Setting the Heather on Fire

Her Heart for a Compass short story by Sarah Ferguson, Duchess of York, and Marguerite Kaye

Edinburgh, December 1878

The sun struggled to penetrate the smog that hung over the city, but the crowd which had gathered outside the brand new extension to the Edinburgh Children’s Sanctuary seemed oblivious of the cold. Though there were some men present, and a clutch of reporters stood huddled together, pencils behind their ears, most of the expectant faces belonged to women and children.

The nurse stood at the back of the crowd, her tummy fluttering with butterflies. The door of the second Edinburgh Children’s Sanctuary was freshly painted sunshine yellow, with a brass door knocker at child height in the shape of a cat. A Christmas tree stood to the side of the front step, bedecked with baubles, wooden toys and barley sugars, to be distributed to the waiting bairns after the opening ceremony.

The door opened and the Lord Provost stepped out accompanied by a tall, elegantly-dressed woman. It was her smile that brought back a flood of memories for the waiting nurse.

‘I will keep this brief, since you have waited so patiently,’ Lady Margaret Cameron, said. ‘I’m delighted to declare the second Edinburgh Children’s Sanctuary open.’

The nurse bided her time, waiting until Lady Margaret had finished telling a story to a circle of children before approaching her. ‘Excuse me, my lady,’ she said, ‘I won’t take up much of your time, only my father would never forgive me if I neglected to introduce myself, and say thank you in person. I’m Heather, Fraser Scott’s daughter.’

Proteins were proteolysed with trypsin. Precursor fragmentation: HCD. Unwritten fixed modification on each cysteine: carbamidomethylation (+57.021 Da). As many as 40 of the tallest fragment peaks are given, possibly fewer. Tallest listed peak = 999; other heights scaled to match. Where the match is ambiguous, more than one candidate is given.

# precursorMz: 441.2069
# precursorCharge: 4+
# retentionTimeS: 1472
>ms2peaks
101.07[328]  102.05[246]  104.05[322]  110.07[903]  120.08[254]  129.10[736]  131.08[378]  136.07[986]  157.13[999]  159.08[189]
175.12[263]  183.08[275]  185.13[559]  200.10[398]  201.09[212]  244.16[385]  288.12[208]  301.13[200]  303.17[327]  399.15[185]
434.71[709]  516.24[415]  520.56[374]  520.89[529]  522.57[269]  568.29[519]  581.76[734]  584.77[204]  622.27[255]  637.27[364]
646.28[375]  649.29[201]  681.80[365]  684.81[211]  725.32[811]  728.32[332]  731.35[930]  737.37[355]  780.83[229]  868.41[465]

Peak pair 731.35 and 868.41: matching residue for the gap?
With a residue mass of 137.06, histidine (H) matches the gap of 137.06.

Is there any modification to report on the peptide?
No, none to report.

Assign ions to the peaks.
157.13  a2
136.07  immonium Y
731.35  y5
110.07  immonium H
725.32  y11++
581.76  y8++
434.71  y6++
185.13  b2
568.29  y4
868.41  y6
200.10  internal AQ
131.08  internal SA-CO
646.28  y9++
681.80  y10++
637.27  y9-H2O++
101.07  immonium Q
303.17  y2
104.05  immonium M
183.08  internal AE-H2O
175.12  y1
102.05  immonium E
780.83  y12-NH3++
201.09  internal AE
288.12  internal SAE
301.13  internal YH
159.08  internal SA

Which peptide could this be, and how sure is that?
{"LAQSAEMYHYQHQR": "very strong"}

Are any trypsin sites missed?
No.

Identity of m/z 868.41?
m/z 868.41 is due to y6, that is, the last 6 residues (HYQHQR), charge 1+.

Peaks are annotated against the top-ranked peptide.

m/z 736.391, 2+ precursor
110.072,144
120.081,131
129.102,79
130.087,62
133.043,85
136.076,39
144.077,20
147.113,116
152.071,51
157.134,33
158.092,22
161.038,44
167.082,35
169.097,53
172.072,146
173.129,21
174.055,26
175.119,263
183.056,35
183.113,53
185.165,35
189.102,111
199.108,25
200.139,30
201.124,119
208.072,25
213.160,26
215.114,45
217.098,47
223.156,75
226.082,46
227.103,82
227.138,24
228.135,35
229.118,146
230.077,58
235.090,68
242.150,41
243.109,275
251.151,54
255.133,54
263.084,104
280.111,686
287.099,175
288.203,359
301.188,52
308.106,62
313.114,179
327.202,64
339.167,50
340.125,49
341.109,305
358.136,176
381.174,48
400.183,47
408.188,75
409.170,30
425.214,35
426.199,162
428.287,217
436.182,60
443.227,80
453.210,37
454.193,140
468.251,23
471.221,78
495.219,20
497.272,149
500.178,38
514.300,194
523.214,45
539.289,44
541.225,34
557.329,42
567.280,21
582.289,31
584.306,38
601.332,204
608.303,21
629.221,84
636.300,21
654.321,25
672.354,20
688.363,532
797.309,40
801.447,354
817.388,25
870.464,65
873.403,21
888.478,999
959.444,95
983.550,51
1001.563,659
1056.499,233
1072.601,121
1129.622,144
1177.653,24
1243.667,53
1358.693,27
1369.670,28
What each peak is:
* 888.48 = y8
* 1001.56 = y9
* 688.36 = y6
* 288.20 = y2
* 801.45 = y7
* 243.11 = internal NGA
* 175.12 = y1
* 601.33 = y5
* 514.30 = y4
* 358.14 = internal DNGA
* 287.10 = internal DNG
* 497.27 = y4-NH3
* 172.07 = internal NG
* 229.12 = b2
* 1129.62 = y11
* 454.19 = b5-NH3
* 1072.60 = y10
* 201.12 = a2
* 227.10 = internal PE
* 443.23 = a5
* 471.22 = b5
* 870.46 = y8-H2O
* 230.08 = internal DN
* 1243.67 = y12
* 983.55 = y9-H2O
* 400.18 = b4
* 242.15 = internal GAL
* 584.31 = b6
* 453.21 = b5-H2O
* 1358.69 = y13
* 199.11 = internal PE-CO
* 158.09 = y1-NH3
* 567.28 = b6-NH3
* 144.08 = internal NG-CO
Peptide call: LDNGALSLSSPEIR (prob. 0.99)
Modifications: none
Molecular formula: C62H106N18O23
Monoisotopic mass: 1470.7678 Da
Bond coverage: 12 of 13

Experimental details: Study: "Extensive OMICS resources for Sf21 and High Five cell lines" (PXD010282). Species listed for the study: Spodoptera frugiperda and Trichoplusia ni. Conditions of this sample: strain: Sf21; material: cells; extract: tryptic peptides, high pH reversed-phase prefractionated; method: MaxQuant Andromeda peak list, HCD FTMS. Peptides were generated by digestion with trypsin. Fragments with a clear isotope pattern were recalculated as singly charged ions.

‘Oh my goodness!’ Lady Margaret got up from the stool, looking quite stunned. ‘The last time I saw you, back in the days when I did charity work in Lambeth, you were ten years old.  You’re the image of your father. I was terribly sorry to hear that the dear man had passed on. He was so very proud of you.’

‘Pa was a man in a million,’ Heather agreed with a watery smile, taking the seat she was ushered towards. ‘It was his horror stories of the hospital conditions in the Crimea that inspired me to become a nurse.’

Lady Margaret smiled fondly. ‘Dear Mr Scott, he was determined to give you the education you deserved so that you could make something of yourself. Such a contrast to my own father, who had no ambition for me, save to marry me off.’

‘Then the Duke certainly under-estimated you, if I may be so bold. Pa said he was proud to call you his friend.’

‘He was vary kind to me when I most needed it.’ Her ladyship chuckled. ‘I wish my own father felt similar pride. I am still confounding his expectations at every opportunity. Tell me, dear Miss Scott, are you working here in Edinburgh?’

‘At the Royal Infirmary. I trained as a Nightingale Nurse at St Thomas’s Hospital in London, but Scotland was always the land of my father’s heart.’

‘And are you happy here, do you enjoy your work?’

‘It’s very rewarding, and I love Scotland but – oh, I don’t know, never mind.’

‘What’s wrong? No,’ Lady Margaret said when Heather shook her head dismissively, ‘I can see there’s something bothering you. Won’t you tell me?’

Heather wavered, but the big blue eyes fixed on her were filled with sympathy, and if anyone could understand her feelings, surely it was this woman. ‘I just feel I could do so much more, given the opportunity,’ she confessed. ‘I’ve years of experience, far more than some of those doctors doing their rounds, but if you ever dare to speak up, other than to offer them a cup of tea, they’re sore affronted. If it was simply my pride at stake – but it’s not. There was a patient only the other day…’